The important part played by common possessions in bringing about union has been already mentioned, but in rural districts this is particularly striking, whether it was actual corporate property the communities acquired or merely common use. In Alsace several villages were often united by the possession of the almend, common pasture land for a group of hamlets; just as in the Pyrenees the ports or mountain pastures were almost always shared. In some parts pasture was not free, in which case the inhabitants of one or more villages would often combine to pay jointly for pasturing their beasts and gathering wood in the forests; this happened in many rural communities of the Yonne. In Normandy there are many examples of rights in wood and waste shared by the villagers, while any stranger had to pay for the use of it, even for the rights of driving flocks through the land at all. At Brueourt a document shows that here, at least, the pasture was real corporate property: “les communes du dit lieu de Brueourt furent donnees au commune de la dite paroisse.” At Boismont-sur-Mer, a tiny village in Ponthicu, the habitants had rights of common along the shore, because the land was too poor to be of any use as private property, and they were called bourgeois in consequence of being banded together for mutual protection and guarantee of their possession. Similarly, at Filieffes, in the same neighbourhood, two marshes were common to the inhabitants of the village, and a mayor and échevins appointed to supervise rural affairs.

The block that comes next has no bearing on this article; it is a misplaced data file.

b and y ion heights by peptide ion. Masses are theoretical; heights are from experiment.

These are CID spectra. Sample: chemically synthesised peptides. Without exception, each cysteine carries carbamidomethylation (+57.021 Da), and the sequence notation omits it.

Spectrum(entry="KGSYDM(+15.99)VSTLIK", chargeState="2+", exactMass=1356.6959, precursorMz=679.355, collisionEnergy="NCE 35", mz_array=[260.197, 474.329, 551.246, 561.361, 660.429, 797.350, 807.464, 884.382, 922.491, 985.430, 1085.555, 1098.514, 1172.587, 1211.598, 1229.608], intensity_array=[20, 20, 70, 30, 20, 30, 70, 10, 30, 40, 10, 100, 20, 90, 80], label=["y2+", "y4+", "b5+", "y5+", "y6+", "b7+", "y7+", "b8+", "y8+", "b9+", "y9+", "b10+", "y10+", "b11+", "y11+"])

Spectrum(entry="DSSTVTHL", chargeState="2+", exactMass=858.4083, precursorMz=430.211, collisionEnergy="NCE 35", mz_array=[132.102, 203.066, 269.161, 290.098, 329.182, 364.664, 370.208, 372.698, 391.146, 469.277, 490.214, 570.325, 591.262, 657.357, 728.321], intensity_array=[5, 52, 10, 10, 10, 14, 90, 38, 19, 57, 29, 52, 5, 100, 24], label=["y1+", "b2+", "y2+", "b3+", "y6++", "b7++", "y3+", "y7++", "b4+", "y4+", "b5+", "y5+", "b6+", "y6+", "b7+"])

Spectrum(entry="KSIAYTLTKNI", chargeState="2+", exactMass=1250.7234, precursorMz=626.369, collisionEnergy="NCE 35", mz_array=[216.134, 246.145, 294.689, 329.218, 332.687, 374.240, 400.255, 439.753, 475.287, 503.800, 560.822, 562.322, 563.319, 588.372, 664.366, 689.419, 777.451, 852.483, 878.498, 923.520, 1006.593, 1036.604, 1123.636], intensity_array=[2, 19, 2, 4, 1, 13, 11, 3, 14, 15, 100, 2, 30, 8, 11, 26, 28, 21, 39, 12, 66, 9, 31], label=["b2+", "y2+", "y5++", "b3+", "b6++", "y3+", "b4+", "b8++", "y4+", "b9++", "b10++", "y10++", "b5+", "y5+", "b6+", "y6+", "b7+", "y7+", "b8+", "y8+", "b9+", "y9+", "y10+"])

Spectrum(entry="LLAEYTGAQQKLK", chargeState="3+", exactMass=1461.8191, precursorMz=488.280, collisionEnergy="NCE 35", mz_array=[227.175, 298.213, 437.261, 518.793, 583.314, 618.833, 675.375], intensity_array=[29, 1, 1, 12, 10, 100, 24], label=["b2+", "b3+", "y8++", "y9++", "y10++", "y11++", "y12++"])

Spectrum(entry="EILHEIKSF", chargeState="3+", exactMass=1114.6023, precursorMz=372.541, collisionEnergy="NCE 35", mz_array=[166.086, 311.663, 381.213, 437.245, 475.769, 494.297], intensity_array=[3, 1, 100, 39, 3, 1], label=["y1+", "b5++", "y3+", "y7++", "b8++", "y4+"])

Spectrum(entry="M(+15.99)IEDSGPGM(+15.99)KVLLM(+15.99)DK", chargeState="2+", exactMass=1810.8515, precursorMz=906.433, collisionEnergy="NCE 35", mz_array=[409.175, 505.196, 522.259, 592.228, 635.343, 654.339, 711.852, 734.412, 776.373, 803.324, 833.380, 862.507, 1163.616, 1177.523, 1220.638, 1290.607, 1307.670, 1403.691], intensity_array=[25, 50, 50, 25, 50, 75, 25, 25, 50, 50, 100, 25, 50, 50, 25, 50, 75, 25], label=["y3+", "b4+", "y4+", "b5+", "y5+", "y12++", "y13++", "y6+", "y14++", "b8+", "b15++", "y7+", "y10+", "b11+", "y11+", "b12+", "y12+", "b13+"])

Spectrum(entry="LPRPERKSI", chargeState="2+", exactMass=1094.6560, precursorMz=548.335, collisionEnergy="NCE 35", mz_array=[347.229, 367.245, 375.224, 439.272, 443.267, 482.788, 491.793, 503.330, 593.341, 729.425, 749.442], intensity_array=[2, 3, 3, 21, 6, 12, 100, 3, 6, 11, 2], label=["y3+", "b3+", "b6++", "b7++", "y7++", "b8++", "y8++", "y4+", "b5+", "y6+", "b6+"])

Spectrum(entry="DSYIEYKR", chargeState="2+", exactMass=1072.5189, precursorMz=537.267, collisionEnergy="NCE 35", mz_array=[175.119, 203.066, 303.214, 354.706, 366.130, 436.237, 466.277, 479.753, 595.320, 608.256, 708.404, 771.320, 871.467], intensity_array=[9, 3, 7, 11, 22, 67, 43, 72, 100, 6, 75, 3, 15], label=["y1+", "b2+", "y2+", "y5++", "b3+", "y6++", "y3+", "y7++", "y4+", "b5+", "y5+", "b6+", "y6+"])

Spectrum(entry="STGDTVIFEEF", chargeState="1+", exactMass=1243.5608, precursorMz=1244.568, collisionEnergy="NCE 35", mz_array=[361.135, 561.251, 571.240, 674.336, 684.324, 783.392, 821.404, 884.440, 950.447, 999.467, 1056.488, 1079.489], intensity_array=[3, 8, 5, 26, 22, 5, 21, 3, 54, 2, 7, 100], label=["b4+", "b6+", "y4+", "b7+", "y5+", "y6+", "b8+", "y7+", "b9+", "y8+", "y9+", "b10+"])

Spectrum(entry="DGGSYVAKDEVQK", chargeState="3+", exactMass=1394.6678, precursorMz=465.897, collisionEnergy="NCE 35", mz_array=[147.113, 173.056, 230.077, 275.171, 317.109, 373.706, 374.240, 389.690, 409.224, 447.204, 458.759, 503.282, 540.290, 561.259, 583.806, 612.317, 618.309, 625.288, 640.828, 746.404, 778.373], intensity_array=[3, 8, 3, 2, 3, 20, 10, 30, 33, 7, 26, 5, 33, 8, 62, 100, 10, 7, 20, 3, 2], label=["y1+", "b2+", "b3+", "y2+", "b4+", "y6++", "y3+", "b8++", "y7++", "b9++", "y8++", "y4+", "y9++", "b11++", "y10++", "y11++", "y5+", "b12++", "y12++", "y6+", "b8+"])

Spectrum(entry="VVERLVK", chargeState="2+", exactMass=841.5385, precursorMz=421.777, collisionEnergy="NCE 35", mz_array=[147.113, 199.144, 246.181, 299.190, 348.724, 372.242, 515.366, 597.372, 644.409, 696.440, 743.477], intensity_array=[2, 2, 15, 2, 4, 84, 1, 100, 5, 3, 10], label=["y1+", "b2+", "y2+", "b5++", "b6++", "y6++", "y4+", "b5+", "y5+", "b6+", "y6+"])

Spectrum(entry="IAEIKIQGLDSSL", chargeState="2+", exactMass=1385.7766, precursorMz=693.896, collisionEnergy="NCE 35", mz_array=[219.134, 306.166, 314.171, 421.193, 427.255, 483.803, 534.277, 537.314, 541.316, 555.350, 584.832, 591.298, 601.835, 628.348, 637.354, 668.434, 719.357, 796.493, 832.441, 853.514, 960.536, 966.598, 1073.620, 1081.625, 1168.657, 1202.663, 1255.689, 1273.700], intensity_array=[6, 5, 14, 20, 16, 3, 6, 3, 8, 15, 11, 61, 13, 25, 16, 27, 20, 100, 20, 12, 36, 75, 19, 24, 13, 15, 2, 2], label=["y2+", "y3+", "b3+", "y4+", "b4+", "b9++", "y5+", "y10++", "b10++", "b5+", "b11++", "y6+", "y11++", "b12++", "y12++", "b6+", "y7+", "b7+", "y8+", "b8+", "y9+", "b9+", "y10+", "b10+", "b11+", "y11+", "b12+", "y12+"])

Common property led very often to the passing of common bye-laws, and to the appointment of common officials to direct, supervise, and see that these regulations were kept. Constantly the men of a village would appear as joint suitors in a case, or to receive concessions. In 1214 there was a contention “super quaedam communia ab hominibus de Coldres cum hominibus de Nonancourt inita, et super quibusdam consuetudinibus.” Elsewhere it was “homines Henrici de Tillao,” “homines de Deserto”, and others, who owed money “pro recognitione de servicio.” In the fourteenth century such instances were particularly numerous in Normandy, and the courts held suits concerning “le commun du hameau du Becquet,” “les habitants des cinq paroisses de la foret de Conches,” and so on. In the cartulary of Carcassonne there are many proofs of village claims. The men of Villegly assert that from time immemorial they have had common pasture rights, the common privilege of a sheaf at harvest time, and common liberty to settle amongst themselves what crops they would grow without any seignorial interference (fourteenth century).

The lords, on their side, were also able to enforce common duties. “L’universite des habitants” at Villegly owed a pound of wax and were bound to castle-guard in turns. At Gardie, a sum was paid annually “pro omnibus hominibus de universitate predicta.” The Church also frequently demanded common dues and services; and sometimes parish officials—syndics and others—were chosen from the whole community to manage the common work of the parish.